I should point out that I had used my AOL OpenID before and I had mixed feelings about it. On the one hand, I used to work for a company that merged with AOL, and I wasn’t thrilled about their strong arm tactics and determination to take over the world. On the other hand, I’m familiar with their authentication system, and I feel pretty comfortable with it. Still, I did not really want to announce to the world, “My online identity is inextricably tied to AOL!” Well, except to the people reading this blog, I guess.

Anyway, seemed like a good reason to give Own-ID a try. I added an alias to my domain, pointed it to Own-ID, authenticated it using my AOL Open ID and that was it. I tried using my new OpenID to sign in to some sites. Most of them worked, a couple of them didn’t. But the ones that didn’t work with my Own-ID also didn’t work when I tried to sign in directly with my AOL OpenID, so I’m guessing there was a deeper issue going on with those sites.

It’s a pretty interesting sandbox to playing in, and I’ll be watching the developments closely.

Further reading and resources:

3 thoughts on “OpenID and the Social Graph

  1. The process you describe with is built into the OpenID spec, and it’s known as OpenID delegation. Basically, you just need to put a few lines to code in the head of an HTML document, and you can use that URL as your OpenID. Click on my name and View Source to see what I mean. In my case, I use as my provider, but is my OpenID.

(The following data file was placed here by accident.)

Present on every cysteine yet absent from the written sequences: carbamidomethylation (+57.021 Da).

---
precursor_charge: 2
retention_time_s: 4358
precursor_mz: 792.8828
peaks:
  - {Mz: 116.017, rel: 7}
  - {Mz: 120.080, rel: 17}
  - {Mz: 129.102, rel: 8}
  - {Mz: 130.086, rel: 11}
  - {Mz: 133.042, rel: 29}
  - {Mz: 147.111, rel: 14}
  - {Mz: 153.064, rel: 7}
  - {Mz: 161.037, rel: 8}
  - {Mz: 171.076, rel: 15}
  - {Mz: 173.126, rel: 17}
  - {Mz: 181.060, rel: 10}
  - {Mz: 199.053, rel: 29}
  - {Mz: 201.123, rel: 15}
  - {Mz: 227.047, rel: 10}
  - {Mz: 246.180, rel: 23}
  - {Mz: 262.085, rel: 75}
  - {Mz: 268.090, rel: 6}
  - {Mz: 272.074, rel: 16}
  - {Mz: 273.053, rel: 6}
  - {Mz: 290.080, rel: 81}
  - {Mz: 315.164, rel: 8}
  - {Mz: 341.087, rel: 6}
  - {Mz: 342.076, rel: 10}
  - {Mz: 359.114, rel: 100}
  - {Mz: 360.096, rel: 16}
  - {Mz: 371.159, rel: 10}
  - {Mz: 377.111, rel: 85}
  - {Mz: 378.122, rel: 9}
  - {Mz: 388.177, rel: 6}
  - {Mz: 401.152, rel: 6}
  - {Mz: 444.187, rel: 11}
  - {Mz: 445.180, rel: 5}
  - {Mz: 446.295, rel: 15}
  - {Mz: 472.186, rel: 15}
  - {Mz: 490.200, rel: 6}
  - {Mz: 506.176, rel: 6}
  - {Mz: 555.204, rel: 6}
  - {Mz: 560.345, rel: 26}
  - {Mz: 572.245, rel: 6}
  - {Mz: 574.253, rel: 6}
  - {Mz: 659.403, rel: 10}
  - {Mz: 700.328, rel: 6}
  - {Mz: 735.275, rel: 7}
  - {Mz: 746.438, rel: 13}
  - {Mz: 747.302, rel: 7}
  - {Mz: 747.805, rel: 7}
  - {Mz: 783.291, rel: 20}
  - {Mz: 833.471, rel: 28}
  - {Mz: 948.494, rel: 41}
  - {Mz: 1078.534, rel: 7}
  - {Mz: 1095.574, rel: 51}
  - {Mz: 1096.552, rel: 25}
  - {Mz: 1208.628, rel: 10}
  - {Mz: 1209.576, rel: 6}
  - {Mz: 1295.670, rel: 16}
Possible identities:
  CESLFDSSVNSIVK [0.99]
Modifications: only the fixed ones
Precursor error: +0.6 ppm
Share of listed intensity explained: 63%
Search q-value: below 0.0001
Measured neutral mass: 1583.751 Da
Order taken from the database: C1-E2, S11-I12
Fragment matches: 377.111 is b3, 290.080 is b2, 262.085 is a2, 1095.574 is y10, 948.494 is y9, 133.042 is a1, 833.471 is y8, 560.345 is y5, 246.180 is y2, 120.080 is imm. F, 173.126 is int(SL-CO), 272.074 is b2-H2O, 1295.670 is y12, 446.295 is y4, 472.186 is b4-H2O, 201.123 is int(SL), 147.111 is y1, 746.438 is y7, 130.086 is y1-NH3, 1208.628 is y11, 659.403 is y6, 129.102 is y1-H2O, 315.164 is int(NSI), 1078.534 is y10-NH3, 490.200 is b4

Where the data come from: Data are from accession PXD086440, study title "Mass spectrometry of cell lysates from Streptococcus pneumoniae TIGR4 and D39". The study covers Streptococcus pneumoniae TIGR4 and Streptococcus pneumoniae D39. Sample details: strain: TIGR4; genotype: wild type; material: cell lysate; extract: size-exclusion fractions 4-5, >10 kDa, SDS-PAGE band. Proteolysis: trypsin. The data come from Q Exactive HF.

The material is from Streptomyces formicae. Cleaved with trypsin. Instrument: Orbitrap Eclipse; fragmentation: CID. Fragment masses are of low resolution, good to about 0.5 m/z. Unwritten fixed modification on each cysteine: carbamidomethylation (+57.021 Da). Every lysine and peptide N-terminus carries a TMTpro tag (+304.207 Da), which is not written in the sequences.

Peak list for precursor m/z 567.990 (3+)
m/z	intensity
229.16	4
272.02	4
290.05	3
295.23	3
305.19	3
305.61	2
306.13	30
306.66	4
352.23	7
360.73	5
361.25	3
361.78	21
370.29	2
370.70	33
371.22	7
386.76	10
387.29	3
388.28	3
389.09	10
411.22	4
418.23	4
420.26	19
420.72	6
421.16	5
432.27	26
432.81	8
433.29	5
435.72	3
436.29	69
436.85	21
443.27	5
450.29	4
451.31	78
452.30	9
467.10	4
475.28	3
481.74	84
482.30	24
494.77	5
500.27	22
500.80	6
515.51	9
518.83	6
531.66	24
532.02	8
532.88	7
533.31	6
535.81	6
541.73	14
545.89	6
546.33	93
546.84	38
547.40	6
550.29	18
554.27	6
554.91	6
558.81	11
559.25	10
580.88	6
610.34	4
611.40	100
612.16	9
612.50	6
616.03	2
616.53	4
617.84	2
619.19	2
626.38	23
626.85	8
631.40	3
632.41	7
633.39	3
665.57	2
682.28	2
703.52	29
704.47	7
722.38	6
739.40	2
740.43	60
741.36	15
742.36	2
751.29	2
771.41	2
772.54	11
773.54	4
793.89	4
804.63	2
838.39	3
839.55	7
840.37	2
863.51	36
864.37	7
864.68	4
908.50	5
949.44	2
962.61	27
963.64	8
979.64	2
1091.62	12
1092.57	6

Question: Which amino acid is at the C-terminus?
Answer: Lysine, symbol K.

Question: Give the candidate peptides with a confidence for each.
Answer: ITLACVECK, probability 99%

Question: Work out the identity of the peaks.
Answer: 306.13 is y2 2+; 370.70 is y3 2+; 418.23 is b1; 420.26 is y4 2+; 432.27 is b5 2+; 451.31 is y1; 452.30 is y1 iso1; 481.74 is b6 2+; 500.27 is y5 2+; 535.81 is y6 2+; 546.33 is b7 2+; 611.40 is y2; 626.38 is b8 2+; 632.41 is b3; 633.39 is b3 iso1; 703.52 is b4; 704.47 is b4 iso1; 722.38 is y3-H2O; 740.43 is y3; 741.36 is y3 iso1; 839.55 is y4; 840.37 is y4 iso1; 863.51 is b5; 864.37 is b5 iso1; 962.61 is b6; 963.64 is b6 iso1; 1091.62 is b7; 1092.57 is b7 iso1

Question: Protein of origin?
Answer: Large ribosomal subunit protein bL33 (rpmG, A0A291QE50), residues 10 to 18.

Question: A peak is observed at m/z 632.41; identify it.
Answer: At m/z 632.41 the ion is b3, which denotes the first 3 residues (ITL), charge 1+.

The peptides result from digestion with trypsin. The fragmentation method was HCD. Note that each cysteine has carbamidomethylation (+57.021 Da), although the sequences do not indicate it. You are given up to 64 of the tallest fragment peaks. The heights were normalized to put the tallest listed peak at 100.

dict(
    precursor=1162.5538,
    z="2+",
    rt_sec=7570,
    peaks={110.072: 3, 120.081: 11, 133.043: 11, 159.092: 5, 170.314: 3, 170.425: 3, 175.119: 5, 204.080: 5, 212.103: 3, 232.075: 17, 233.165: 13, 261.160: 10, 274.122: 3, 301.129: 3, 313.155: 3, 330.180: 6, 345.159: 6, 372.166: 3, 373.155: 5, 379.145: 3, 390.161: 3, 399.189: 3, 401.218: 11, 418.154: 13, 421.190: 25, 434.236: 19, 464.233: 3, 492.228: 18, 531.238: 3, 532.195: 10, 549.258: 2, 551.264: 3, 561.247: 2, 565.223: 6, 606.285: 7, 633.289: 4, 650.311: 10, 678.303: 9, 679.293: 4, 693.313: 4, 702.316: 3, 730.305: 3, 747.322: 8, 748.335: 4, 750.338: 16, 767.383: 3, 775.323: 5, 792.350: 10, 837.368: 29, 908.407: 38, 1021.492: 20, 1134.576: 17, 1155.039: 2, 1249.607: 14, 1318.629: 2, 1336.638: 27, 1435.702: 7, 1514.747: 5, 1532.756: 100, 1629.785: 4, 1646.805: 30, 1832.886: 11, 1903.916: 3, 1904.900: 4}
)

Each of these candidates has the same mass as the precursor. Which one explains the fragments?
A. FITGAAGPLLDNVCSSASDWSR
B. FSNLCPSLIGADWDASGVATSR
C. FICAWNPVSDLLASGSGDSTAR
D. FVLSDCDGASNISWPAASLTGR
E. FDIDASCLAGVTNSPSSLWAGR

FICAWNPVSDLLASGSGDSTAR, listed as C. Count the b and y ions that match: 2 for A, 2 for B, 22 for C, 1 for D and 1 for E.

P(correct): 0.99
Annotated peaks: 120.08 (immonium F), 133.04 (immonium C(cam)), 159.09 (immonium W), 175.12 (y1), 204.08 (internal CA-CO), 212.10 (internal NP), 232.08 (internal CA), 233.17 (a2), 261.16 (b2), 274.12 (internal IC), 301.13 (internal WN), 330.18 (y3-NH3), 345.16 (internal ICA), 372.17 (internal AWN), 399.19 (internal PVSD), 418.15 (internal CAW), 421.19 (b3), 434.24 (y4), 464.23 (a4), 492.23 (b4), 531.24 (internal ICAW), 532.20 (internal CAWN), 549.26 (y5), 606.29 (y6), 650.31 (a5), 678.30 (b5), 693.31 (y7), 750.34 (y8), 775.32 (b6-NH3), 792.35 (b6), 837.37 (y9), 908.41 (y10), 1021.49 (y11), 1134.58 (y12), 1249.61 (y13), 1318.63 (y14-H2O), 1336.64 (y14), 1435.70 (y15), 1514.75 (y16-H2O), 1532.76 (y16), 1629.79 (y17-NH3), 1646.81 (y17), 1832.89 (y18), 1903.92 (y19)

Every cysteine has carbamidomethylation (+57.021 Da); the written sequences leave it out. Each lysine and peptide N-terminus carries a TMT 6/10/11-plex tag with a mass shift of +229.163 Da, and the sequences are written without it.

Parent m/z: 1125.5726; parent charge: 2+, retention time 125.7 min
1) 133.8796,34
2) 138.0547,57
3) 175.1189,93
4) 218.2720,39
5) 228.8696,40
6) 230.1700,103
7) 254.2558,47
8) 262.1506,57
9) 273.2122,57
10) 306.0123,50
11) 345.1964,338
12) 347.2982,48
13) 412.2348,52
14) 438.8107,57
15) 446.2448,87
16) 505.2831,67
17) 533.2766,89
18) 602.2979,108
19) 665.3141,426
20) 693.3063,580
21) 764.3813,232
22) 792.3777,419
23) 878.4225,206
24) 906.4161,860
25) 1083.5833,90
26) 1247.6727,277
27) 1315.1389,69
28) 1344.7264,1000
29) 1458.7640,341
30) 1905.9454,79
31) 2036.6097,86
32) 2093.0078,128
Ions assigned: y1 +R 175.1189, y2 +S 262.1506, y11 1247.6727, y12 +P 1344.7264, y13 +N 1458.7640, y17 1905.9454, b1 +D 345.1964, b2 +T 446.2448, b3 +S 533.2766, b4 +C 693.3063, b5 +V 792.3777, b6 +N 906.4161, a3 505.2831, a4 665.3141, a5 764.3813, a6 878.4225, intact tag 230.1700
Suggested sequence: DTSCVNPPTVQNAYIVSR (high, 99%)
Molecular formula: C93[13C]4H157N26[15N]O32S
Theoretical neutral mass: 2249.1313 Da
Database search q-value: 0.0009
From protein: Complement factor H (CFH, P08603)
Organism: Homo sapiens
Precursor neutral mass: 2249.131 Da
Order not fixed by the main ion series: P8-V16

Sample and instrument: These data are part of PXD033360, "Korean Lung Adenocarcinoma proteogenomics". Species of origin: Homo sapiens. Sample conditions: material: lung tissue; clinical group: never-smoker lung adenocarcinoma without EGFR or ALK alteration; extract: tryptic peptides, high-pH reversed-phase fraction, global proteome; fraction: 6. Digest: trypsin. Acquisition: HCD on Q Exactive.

Here’s a plugin to make your WordPress URL an OpenID via delegation:

  2. This post is spot-on. The second point about centralizing one’s own ‘social graph’ could be addressed by including it in a FOAF document. The access issue could be handled by only allowing people in the FOAF to see it. This is like Facebook where only one’s friends can see one’s profile.

    In the post you mention that with your AOL OpenId, some sites don’t work. My hunch is that this is because AOL don’t publish a discoverable Yadis document. Try getting an OpenId from, I’ve found them to be very reliable.

    Finally I’d like to respond to Luigi Montanez’s comment above (but bear in mind my bias as the author of Own-Id). I think the easiest method of
    delegating your OpenId depends on several factors:

    1. Do you have an editable web page under your own domain name?
    2. Are you comfortable with editing HTML?
    3. Do you know what to add to the HTML?
    4. Do you know the URL of your OpenId server?
    5. How easy is it to add a CNAME record to your DNS?

    If the answers 1-4 are ‘yes’ and the answer to number 5 is ‘not very’,
    then it’s easiest to go ahead and edit the HTML as Luigi suggests. If your DNS hosting company has an easy web interface (like GoDaddy) and you’re a bit shaky on any of the other questions, then I’d suggest that is for you.